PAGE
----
The Great Muppet Caper Blu-ray features mediocre video and solid audio in this mediocre Blu-ray release
Kermit, Gonzo and Fozzie are reporters who travel to Britain to interview a rich victim of jewel thieves and help her along with her secretary, Miss Piggy.
For more about The Great Muppet Caper and the The Great Muppet Caper Blu-ray release, see the The Great Muppet Caper Blu-ray Review published by Kenneth Brown on December 23, 2013 where this Blu-ray release scored 2.5 out of 5.
The Great Muppet Caper and Muppet Treasure Island may seem like strange bedfellows, but they're both leading members of the Muppet feature film B-reel; not as clever, breezy or funny as the best Muppet movies, and not as stale, flat or tedious as the Muppets on their worst days. The former, released in 1981, marks the only Muppet feature to be directed by Jim Henson, which makes it a special case no matter the end result. The latter, released in 1996, six year after his death, was helmed by his son, Brian Henson, who took up the reigns of the beloved Jim Henson Company enterprise. Neither film lives up to its predecessor, though -- in the case of Caper, The Muppet Movie (1979), and with Island, The Muppet Christmas Carol (1992) -- and neither one has found much of an audience outside of the most dearly devoted Muppet fans. Still, The Great Muppet Caper and Muppet Treasure Island are by no means unworthy entries in the series canon, and still hold plenty of joy, laughs and fun for those willing to shrug off each film's flaws and follow Kermit and the gang on whatever adventure... or misadventure they stumble across.
"I sure could use something from one or more of the basic food groups."
Jim Henson, never one to repeat himself or past efforts, goes against the grain a bit with The Great Muppet Caper, putting together a more traditional movie -- with the Muppets as actors playing various roles (albeit retaining their names) -- rather than delivering a second autobiographical Muppet outing a la The Muppet Movie. The subsequent film is riddled with ups and downs, though, and sometimes feels more haphazard than it should. It actually works better as a string of loosely connected sketches building toward a comical heist than a fleshed out feature, and the Muppets are forced to double time the humor to pick up the structural slack. Still, it's hard not to crack up, bust out laughing and grin ear to ear at some point along the way, and Caper at least boasts an infectious enthusiasm harkening back to the television show that started it all. Had Henson managed to infuse a deeper undercurrent of spontaneity into the proceedings, Caper might be routinely listed alongside The Muppet Movie or other classics. Instead, it bolts ahead then limps, bolts ahead then limps, all the way to the credits. Perhaps Muppets Most Wanted will finally realize Henson's lofty Muppet Caper dreams. Until then, there's more than enough here to warrant the attention of an hour and a half of your life.
Rough stuff. Though purportedly restored, The Great Muppet Caper's 1080p/AVC-encoded video transfer doesn't look so hot, and doesn't come close to touching Disney's Muppet Movie presentation, which debuted earlier this year. Grain is intact, no argument there, but it's quite unnatural, with chunky, soupy stretches that are neither refined nor very filmic. Add to that some smearing (not to be confused with softness, of which there are numerous instances as well as a prevailing quality), slight ringing, minor artifacting, intermittent crush and an at-times alarming lack of detail and you have an image that shares too much in common with its DVD counterpart. Thankfully, colors have been bolstered, black levels are nice and deep, contrast is more vibrant, the encode is more proficient and a few shots fare reasonably well, without much to complain about or criticize. Be that as it may, the bad sadly outweighs the good, making Caper's presentation a rather resounding disappointment.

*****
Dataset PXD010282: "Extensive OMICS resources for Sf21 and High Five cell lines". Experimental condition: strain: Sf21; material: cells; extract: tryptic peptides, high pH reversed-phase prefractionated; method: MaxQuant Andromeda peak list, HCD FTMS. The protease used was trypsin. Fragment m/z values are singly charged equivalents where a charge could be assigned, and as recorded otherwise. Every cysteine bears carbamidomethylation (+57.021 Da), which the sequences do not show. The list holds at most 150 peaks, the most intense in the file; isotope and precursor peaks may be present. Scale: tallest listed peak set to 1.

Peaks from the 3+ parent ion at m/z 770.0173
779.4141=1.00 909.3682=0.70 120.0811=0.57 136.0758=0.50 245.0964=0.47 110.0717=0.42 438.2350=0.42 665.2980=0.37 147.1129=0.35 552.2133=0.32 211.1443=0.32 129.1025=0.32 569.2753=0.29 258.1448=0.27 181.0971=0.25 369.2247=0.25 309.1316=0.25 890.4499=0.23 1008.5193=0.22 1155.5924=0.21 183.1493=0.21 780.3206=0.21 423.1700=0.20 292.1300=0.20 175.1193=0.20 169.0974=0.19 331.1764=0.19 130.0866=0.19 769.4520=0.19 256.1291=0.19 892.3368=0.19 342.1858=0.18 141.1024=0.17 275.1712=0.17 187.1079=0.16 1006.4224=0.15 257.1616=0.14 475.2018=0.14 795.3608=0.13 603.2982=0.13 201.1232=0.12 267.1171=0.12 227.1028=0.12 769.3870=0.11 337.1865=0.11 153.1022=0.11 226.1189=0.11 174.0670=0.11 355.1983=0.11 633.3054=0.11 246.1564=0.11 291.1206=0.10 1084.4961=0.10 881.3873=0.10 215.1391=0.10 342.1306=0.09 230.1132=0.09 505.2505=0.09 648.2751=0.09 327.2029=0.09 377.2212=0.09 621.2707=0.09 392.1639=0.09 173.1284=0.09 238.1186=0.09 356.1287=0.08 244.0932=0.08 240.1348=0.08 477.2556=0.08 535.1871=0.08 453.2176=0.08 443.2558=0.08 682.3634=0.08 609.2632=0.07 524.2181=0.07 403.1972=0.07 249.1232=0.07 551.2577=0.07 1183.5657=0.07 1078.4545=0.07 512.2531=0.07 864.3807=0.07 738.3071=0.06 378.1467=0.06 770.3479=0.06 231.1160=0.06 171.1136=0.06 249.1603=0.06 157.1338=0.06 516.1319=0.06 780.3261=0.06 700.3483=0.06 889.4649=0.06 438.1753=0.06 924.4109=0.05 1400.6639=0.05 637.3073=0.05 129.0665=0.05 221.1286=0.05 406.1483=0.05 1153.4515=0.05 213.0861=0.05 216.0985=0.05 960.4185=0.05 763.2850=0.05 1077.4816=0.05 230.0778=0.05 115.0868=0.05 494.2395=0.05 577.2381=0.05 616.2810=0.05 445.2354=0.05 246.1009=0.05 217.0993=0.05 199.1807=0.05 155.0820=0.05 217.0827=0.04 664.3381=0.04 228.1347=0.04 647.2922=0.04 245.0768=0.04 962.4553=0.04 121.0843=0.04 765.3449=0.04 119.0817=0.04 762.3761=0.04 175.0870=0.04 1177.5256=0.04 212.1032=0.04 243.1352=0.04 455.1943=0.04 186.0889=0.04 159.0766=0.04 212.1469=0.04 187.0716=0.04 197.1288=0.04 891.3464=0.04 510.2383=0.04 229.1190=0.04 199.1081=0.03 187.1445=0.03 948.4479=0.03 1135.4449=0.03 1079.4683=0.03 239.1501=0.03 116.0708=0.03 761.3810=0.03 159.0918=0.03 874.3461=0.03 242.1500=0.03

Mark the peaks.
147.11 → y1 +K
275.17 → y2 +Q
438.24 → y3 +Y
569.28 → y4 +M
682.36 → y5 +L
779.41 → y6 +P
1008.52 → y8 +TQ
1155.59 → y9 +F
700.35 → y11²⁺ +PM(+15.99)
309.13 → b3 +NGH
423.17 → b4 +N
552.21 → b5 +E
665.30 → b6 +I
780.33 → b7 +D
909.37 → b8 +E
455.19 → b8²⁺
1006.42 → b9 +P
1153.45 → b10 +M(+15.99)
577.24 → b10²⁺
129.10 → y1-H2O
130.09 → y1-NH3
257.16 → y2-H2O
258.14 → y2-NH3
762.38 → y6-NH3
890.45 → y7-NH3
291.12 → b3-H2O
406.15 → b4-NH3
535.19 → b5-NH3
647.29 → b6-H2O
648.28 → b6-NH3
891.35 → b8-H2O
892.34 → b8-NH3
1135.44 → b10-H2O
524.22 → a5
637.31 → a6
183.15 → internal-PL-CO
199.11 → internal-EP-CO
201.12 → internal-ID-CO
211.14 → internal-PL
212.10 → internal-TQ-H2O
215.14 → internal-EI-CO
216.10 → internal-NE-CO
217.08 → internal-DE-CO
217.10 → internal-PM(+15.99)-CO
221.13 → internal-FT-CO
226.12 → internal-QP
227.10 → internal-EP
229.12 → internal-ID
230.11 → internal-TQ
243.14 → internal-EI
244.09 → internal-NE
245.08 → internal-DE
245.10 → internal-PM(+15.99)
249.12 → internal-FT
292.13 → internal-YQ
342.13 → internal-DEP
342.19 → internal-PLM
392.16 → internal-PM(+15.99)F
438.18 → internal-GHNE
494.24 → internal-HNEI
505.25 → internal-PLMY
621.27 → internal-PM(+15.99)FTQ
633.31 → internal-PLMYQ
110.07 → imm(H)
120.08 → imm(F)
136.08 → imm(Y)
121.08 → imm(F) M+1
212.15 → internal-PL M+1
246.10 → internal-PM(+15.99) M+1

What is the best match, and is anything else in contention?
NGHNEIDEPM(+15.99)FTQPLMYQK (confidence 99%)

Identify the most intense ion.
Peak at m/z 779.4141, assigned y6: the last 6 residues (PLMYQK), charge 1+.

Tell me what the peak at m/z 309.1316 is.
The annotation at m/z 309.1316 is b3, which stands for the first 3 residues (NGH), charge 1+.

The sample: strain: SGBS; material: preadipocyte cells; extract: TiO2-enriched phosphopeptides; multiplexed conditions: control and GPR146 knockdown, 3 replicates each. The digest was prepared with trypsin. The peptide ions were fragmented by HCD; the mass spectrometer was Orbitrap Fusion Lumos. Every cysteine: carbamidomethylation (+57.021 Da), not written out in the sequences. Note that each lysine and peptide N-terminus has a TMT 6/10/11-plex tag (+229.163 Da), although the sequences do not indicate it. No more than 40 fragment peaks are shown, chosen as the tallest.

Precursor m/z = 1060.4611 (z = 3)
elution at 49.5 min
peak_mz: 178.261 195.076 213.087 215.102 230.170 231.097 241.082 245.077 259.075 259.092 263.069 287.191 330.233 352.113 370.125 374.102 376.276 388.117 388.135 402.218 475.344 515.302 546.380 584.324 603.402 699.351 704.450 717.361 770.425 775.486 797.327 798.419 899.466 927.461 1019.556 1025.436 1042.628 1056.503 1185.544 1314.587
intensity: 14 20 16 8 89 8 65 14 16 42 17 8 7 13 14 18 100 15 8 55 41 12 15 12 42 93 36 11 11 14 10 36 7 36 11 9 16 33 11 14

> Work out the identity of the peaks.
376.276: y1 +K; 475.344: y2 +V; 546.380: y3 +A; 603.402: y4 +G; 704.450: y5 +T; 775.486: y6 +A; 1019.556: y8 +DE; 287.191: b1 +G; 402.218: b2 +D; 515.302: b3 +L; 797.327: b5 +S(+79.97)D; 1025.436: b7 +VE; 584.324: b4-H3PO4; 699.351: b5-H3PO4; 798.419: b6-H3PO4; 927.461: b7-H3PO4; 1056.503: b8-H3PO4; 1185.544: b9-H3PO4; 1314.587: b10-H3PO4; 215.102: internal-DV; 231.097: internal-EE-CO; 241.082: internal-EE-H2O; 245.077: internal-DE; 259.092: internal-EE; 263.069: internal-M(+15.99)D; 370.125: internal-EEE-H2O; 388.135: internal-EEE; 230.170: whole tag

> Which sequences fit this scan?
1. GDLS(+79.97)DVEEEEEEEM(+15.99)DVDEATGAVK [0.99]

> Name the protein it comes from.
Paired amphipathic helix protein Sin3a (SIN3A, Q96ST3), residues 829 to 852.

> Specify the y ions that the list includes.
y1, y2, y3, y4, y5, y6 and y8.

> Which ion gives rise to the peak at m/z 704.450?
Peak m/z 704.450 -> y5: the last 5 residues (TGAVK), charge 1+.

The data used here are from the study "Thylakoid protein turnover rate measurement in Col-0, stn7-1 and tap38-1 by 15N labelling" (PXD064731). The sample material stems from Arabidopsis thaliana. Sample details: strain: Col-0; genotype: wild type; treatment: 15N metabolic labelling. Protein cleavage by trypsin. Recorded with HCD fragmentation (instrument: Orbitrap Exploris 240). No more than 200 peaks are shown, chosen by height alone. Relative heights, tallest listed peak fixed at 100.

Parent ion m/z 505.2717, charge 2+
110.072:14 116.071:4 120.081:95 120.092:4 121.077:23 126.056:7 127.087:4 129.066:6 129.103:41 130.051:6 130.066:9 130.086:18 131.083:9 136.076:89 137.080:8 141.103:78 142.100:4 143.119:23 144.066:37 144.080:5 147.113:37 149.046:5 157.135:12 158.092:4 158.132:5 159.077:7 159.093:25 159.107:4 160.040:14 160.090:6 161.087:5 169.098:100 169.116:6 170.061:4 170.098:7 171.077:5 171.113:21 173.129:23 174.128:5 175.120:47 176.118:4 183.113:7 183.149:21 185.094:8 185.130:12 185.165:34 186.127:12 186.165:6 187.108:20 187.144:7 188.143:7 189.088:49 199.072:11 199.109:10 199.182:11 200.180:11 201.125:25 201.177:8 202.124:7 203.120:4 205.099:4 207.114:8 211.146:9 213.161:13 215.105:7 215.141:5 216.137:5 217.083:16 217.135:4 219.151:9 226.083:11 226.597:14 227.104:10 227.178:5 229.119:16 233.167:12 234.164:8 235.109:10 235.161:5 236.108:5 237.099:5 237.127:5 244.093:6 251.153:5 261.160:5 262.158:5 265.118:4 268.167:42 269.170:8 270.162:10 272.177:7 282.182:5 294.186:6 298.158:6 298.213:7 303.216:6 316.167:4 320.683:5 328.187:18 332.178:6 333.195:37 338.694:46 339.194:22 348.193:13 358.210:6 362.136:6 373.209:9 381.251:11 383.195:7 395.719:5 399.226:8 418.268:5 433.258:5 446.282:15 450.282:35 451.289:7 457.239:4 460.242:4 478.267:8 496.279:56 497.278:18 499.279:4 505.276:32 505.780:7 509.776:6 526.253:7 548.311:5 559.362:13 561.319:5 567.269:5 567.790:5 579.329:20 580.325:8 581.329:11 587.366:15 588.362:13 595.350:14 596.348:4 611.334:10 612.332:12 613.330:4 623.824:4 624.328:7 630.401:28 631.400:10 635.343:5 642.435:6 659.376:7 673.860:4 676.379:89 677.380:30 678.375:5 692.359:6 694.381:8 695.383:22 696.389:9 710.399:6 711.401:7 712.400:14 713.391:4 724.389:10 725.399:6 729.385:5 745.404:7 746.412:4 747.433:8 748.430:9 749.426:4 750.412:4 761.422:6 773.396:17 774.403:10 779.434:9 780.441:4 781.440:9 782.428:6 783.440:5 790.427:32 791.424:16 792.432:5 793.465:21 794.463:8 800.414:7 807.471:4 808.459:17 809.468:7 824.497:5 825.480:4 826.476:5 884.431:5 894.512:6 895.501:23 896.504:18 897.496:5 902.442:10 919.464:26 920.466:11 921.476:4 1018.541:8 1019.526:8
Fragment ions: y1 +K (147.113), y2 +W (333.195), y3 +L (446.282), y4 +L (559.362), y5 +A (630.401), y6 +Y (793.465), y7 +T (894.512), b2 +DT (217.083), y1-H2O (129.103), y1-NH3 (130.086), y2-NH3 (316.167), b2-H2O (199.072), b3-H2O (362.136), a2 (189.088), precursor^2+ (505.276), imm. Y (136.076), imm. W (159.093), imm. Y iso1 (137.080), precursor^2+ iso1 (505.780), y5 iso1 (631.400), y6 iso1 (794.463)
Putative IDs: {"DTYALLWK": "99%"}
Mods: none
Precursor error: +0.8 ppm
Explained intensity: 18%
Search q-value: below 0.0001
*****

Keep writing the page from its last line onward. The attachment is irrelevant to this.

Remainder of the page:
The Great Muppet Caper: Caper may have been shot fifteen years earlier, but it serves up the more desirable lossless mix of Disney's twofer with a decidedly decent DTS-HD Master Audio 5.1 surround track. (Muppet Treasure Island forfeits LFE support with a DTS-HD MA 5.0 mix.) The difference in the films' age obviously plays a role in Caper's subsequent sonics, with a somewhat harsher, tinnier soundscape than Island. But dialogue is, more often than not, clean and clear, the rear speakers engage enough to make their presence known, and low-end output is fairly robust for a thirty-three-year old catalog title. There's not a lot to write home about, as you might expect, but the track gets the job done. I wasn't really anticipating much more than that.
Can you ever get enough of the Muppets? Don't answer that. Let's just go with my answer to that one: no, you can't. Give me a stack of Muppet movies -- the good, the bad and the ugly -- and I'll give you my thanks. The Great Muppet Caper and Muppet Treasure Island aren't the greatest Muppet outings, I'll admit, but they have their charms, be it heist-y or pirate-y. Disney's Blu-ray release is tougher to swallow, though, with problematic video presentations, somewhat underwhelming lossless audio tracks, and shortages in the supplemental department. Ah well. We aren't likely to see a better release of either film anytime in the near future, so this at least should allow fans to replace their DVDs. Does Disney's 2-Movie Collection offer the definitive Caper? The ultimate Island? Probably not. I hope not. But I suppose it'll have to do for now.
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